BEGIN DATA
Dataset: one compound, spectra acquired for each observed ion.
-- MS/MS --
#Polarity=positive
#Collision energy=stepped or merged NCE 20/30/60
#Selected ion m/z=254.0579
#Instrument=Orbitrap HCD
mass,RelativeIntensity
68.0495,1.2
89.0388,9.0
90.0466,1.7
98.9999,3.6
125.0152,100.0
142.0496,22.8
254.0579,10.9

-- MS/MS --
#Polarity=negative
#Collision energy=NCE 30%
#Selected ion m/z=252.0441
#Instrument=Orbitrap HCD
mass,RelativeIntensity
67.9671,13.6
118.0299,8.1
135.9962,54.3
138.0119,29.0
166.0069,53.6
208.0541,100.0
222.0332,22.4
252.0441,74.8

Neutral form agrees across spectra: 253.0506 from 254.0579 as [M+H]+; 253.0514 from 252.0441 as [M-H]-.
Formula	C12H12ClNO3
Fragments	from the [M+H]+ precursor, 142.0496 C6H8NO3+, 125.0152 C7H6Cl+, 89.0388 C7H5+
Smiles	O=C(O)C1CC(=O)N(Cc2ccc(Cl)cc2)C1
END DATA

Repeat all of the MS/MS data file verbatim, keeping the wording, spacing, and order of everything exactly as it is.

Dataset: one compound, spectra acquired for each observed ion.
-- MS/MS --
#Polarity=positive
#Collision energy=stepped or merged NCE 20/30/60
#Selected ion m/z=254.0579
#Instrument=Orbitrap HCD
mass,RelativeIntensity
68.0495,1.2
89.0388,9.0
90.0466,1.7
98.9999,3.6
125.0152,100.0
142.0496,22.8
254.0579,10.9

-- MS/MS --
#Polarity=negative
#Collision energy=NCE 30%
#Selected ion m/z=252.0441
#Instrument=Orbitrap HCD
mass,RelativeIntensity
67.9671,13.6
118.0299,8.1
135.9962,54.3
138.0119,29.0
166.0069,53.6
208.0541,100.0
222.0332,22.4
252.0441,74.8

Neutral form agrees across spectra: 253.0506 from 254.0579 as [M+H]+; 253.0514 from 252.0441 as [M-H]-.
Formula	C12H12ClNO3
Fragments	from the [M+H]+ precursor, 142.0496 C6H8NO3+, 125.0152 C7H6Cl+, 89.0388 C7H5+
Smiles	O=C(O)C1CC(=O)N(Cc2ccc(Cl)cc2)C1